The Land of the Soviets was therefore essentially a series of paradoxes.  It was the kind of place where plans were being drawn up for everything, including that which could not, or should not, be planned.  As the baron recalled, upon entering the Soviet Union he "drew up a plan to rationalize brigandage."  The expression, of course, seems to perfectly capture the criminality of Stalin's version of socialism.  The Land of the Soviets was a place where advanced "Red Science" could easily coexist with basic food shortages.  As one Soviet representative told the baron, "Our life is like an exhibition:  One of everything, but not more."  In the topsy-turvy landscape of modernity, Russian reality rubbed against Russian dreams.  "We are poor and shall be poorer still," states a communist apologist. "But all the same, sooner or later, our country of huts shall become a country of palaces."

Below are some favorite quotations from the book.

"You do Berlin a disservice, baron.  We too have mastered a few things:  ersatz, for instance, and the metaphysics of factionalism--"

"Not at all:  Life, like any ware, is subject to supply and demand.  Have newspapers and wars not taught you that?"

"I flatter myself that I have made better and wider use than other barons of my right to flights of fancy."

"Yes, ladies and gentlemen, now you must not object.  In your hands you hold not only glasses of champaign;  you have opened a savings account for me in Being."

"Russia, unhurrying, ever in slow motion"

"On arriving in Moscow, I must find out how long the supplies of Russian literature will last."

"At this I raised my eyebrows and indeed I did not lower them during my entire sojourn in Moscow.  Prepared for extraordinary things, my heart pounding, I now entered that city build on blood and mystery."

"Yes, I had at once to admit that you cannot outrun technology.  Even phantasms cannot outstrip it."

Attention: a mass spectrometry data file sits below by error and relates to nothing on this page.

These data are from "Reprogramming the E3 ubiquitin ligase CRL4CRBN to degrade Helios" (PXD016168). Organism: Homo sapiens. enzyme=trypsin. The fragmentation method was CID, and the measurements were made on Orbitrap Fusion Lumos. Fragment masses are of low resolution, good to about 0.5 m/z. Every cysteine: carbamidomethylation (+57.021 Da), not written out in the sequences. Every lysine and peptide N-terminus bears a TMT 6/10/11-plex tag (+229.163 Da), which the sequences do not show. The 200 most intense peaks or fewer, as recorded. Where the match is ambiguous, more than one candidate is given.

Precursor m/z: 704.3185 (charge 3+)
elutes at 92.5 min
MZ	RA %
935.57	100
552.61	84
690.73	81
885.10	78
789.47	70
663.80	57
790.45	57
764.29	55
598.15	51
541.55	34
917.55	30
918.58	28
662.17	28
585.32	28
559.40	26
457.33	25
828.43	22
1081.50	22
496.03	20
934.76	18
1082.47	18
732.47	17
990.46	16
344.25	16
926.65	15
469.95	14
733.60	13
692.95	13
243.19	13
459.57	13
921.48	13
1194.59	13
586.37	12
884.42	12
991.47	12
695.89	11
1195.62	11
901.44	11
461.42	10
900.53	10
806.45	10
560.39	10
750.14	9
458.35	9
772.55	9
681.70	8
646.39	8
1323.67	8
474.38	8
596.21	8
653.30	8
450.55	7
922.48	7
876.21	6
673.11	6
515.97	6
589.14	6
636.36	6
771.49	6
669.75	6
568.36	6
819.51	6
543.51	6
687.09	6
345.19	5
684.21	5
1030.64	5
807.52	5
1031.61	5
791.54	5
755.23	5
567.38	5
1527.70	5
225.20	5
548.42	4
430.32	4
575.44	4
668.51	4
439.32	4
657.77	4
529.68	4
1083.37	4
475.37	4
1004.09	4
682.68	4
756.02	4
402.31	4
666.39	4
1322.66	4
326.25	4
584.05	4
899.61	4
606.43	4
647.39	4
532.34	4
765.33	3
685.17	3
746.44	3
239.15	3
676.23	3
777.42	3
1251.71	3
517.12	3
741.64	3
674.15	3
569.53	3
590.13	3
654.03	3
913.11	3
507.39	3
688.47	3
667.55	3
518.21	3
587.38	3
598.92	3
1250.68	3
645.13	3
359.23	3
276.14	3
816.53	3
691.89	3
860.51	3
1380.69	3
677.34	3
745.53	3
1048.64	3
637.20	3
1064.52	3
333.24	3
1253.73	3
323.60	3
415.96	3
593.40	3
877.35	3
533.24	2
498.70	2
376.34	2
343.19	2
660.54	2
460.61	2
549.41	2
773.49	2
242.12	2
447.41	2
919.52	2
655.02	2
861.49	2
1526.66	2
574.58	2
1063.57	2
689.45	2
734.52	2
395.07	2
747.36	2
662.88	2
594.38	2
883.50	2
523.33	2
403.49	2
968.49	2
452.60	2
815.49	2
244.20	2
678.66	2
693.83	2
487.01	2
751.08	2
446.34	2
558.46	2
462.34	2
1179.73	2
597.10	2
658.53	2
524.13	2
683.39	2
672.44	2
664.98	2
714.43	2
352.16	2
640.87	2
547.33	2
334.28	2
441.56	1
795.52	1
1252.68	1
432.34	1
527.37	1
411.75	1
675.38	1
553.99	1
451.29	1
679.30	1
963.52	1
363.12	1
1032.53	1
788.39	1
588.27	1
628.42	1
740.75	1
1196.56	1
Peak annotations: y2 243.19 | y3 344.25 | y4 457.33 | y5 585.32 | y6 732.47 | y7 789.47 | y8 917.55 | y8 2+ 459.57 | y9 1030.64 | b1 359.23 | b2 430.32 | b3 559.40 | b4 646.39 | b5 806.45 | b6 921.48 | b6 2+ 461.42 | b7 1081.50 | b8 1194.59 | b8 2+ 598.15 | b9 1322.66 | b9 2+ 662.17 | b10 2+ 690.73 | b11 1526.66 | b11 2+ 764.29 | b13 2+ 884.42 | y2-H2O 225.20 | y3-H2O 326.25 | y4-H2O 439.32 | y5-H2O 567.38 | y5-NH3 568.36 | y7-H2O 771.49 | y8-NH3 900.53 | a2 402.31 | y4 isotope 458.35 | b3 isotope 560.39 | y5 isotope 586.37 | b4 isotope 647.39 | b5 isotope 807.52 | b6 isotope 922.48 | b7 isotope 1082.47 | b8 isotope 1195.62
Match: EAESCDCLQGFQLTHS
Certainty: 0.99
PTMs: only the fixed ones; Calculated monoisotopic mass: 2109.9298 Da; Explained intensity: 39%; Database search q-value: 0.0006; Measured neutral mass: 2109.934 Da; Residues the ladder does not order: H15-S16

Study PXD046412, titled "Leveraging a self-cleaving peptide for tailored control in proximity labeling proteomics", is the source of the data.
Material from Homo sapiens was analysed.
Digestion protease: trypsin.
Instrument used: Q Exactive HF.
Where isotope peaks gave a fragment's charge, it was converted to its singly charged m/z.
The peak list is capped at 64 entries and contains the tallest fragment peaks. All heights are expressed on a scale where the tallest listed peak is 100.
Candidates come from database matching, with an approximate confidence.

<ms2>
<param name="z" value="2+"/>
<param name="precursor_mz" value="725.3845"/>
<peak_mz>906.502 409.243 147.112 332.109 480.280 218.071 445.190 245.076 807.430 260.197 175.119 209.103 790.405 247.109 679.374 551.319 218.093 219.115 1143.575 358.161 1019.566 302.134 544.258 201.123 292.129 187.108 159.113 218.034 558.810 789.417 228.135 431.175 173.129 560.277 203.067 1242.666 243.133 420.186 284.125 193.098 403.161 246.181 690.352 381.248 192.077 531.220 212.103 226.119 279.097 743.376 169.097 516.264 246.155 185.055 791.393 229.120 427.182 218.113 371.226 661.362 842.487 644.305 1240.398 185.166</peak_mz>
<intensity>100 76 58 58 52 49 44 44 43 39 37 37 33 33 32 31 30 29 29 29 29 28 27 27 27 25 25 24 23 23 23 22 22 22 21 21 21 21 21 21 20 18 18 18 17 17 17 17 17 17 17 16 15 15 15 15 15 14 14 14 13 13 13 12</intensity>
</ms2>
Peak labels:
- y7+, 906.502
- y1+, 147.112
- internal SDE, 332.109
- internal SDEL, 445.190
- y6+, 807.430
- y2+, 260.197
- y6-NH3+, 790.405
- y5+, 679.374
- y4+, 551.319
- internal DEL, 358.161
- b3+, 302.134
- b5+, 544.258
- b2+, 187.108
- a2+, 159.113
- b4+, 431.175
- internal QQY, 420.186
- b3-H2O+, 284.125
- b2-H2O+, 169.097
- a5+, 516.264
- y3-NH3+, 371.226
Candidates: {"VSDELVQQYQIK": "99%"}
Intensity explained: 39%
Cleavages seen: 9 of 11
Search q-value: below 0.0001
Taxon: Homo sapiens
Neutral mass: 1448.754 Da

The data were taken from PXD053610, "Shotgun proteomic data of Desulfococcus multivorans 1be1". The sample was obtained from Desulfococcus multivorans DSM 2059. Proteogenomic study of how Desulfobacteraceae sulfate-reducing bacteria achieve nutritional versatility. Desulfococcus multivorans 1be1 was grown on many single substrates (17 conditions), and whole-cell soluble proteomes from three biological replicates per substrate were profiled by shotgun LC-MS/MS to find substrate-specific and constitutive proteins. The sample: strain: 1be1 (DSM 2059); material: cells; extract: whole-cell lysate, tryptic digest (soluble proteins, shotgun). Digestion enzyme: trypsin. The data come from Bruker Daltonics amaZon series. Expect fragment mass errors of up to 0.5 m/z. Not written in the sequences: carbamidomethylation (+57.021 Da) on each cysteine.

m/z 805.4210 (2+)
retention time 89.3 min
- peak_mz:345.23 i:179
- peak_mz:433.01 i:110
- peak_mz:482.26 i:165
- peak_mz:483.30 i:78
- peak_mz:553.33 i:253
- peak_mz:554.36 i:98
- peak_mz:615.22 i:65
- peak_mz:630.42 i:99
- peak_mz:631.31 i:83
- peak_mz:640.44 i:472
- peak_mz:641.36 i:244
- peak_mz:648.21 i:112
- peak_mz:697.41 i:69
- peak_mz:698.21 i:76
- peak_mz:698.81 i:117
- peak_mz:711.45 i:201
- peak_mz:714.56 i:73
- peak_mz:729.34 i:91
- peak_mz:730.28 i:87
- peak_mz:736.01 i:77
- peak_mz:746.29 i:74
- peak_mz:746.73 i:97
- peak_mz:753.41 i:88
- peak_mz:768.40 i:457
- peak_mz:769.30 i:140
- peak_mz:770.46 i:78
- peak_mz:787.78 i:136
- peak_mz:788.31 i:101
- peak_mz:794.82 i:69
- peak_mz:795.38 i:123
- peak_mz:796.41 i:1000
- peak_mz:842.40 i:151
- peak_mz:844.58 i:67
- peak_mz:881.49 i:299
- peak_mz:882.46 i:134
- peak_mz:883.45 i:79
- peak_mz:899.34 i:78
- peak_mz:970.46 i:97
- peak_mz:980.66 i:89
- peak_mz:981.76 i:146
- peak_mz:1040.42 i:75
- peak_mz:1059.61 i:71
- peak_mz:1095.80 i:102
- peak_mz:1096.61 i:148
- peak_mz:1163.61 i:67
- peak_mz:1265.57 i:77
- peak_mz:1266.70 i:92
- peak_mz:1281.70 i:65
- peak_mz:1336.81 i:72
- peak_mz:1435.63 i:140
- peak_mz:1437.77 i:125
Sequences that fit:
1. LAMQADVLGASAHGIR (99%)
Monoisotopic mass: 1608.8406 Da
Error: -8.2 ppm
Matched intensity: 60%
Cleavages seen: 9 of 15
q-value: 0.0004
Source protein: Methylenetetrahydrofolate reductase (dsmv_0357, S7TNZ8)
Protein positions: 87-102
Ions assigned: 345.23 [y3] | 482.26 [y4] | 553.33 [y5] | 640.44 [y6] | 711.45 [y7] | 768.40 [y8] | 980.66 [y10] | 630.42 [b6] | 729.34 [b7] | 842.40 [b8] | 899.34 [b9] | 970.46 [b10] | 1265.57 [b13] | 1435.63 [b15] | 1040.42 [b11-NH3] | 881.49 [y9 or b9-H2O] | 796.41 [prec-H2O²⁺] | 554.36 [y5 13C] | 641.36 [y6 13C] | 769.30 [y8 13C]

"The sun and I, having completed our trajectories, were both ready to drop."

"here I was in a country of superstitious know-nothings..."

"I told him he should be ashamed, at his hoary age, of trading God for socialism."

"I applied my spurs, but you cannot gallop away from four-legged horses on a two-legged one."

"I drew up a plan to rationalize brigandage."

"people are kind so long as you don't contradict them."

"These men had enviable lungs (the Russian people develop their lungs by blowing on their samovars)..."

"an asthmatic man was running, butting the air with his bald pate"

"My interlocutor spoke tersely (without incidental or dependent clauses), preferring question marks to all others.  He put his questions the way people put buckets and basins under cracks in the ceiling ahead of rain, and waited."

"Our life is like an exhibition:  One of everything, but not more."

"We are poor and shall be poorer still.  But all the same, sooner or later, our country of huts shall become a country of palaces."

"His laugh lengthened, then shortened the crack of his mouth, like an aperture during a short exposure."

"So then, all of our penmen are given a choice:  feast or famine.  Some work steadily;  others starve."

"The Dictionary of Omissions: Complete and Unabridged"

"Revolution's notorious broom, which raises more dust than it sweeps out, tried to sweep the idealists out of Russia's house, but of course, so I reflected, many of them got stuck in the doorway"